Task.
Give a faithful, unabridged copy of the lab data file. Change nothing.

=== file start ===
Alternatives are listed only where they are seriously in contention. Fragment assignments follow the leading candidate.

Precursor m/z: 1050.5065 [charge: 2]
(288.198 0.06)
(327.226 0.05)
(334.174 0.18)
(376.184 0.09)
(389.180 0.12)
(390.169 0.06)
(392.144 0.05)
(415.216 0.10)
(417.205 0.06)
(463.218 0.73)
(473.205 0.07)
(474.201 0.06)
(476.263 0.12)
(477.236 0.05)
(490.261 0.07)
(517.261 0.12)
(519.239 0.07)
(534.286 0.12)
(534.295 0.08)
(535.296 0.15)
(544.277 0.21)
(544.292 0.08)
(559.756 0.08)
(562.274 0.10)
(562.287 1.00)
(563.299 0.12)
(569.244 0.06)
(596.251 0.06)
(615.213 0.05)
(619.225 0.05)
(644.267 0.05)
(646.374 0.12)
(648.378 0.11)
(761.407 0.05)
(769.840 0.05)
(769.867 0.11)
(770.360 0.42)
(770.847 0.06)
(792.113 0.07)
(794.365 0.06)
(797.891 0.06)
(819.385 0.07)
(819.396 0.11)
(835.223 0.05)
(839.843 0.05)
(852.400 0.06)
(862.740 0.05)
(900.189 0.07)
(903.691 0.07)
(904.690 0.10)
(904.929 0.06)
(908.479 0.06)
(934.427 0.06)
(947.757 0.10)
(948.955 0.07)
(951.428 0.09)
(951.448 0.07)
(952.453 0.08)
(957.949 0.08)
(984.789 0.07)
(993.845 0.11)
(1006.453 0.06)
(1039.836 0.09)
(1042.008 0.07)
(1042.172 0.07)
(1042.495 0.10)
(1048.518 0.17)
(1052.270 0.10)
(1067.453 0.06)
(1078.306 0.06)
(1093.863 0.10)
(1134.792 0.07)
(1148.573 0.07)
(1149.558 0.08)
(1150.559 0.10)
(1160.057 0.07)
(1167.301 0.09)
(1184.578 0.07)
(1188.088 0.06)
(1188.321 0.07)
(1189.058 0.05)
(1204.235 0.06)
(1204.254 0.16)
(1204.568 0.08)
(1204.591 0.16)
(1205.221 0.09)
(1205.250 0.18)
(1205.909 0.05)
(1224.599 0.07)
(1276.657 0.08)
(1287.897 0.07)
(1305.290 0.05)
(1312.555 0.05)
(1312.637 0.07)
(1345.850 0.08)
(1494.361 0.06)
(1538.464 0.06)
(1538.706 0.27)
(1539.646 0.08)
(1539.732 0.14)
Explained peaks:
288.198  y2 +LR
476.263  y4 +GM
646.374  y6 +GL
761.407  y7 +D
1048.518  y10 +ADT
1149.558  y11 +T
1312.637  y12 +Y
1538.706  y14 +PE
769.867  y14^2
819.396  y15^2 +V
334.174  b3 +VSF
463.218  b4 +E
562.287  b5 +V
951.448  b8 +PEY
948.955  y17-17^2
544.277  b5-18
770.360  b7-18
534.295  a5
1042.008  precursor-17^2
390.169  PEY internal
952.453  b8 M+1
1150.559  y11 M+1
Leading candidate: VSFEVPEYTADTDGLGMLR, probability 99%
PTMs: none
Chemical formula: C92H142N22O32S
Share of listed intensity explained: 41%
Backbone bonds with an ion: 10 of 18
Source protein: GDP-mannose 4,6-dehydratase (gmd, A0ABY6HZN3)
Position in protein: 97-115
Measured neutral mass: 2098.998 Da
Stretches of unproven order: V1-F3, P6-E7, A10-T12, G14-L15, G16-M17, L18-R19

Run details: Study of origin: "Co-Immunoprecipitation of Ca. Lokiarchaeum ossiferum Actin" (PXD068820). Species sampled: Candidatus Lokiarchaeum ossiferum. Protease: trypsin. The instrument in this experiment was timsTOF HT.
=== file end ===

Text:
Alternatives are listed only where they are seriously in contention. Fragment assignments follow the leading candidate.

Precursor m/z: 1050.5065 [charge: 2]
(288.198 0.06)
(327.226 0.05)
(334.174 0.18)
(376.184 0.09)
(389.180 0.12)
(390.169 0.06)
(392.144 0.05)
(415.216 0.10)
(417.205 0.06)
(463.218 0.73)
(473.205 0.07)
(474.201 0.06)
(476.263 0.12)
(477.236 0.05)
(490.261 0.07)
(517.261 0.12)
(519.239 0.07)
(534.286 0.12)
(534.295 0.08)
(535.296 0.15)
(544.277 0.21)
(544.292 0.08)
(559.756 0.08)
(562.274 0.10)
(562.287 1.00)
(563.299 0.12)
(569.244 0.06)
(596.251 0.06)
(615.213 0.05)
(619.225 0.05)
(644.267 0.05)
(646.374 0.12)
(648.378 0.11)
(761.407 0.05)
(769.840 0.05)
(769.867 0.11)
(770.360 0.42)
(770.847 0.06)
(792.113 0.07)
(794.365 0.06)
(797.891 0.06)
(819.385 0.07)
(819.396 0.11)
(835.223 0.05)
(839.843 0.05)
(852.400 0.06)
(862.740 0.05)
(900.189 0.07)
(903.691 0.07)
(904.690 0.10)
(904.929 0.06)
(908.479 0.06)
(934.427 0.06)
(947.757 0.10)
(948.955 0.07)
(951.428 0.09)
(951.448 0.07)
(952.453 0.08)
(957.949 0.08)
(984.789 0.07)
(993.845 0.11)
(1006.453 0.06)
(1039.836 0.09)
(1042.008 0.07)
(1042.172 0.07)
(1042.495 0.10)
(1048.518 0.17)
(1052.270 0.10)
(1067.453 0.06)
(1078.306 0.06)
(1093.863 0.10)
(1134.792 0.07)
(1148.573 0.07)
(1149.558 0.08)
(1150.559 0.10)
(1160.057 0.07)
(1167.301 0.09)
(1184.578 0.07)
(1188.088 0.06)
(1188.321 0.07)
(1189.058 0.05)
(1204.235 0.06)
(1204.254 0.16)
(1204.568 0.08)
(1204.591 0.16)
(1205.221 0.09)
(1205.250 0.18)
(1205.909 0.05)
(1224.599 0.07)
(1276.657 0.08)
(1287.897 0.07)
(1305.290 0.05)
(1312.555 0.05)
(1312.637 0.07)
(1345.850 0.08)
(1494.361 0.06)
(1538.464 0.06)
(1538.706 0.27)
(1539.646 0.08)
(1539.732 0.14)
Explained peaks:
288.198  y2 +LR
476.263  y4 +GM
646.374  y6 +GL
761.407  y7 +D
1048.518  y10 +ADT
1149.558  y11 +T
1312.637  y12 +Y
1538.706  y14 +PE
769.867  y14^2
819.396  y15^2 +V
334.174  b3 +VSF
463.218  b4 +E
562.287  b5 +V
951.448  b8 +PEY
948.955  y17-17^2
544.277  b5-18
770.360  b7-18
534.295  a5
1042.008  precursor-17^2
390.169  PEY internal
952.453  b8 M+1
1150.559  y11 M+1
Leading candidate: VSFEVPEYTADTDGLGMLR, probability 99%
PTMs: none
Chemical formula: C92H142N22O32S
Share of listed intensity explained: 41%
Backbone bonds with an ion: 10 of 18
Source protein: GDP-mannose 4,6-dehydratase (gmd, A0ABY6HZN3)
Position in protein: 97-115
Measured neutral mass: 2098.998 Da
Stretches of unproven order: V1-F3, P6-E7, A10-T12, G14-L15, G16-M17, L18-R19

Run details: Study of origin: "Co-Immunoprecipitation of Ca. Lokiarchaeum ossiferum Actin" (PXD068820). Species sampled: Candidatus Lokiarchaeum ossiferum. Protease: trypsin. The instrument in this experiment was timsTOF HT.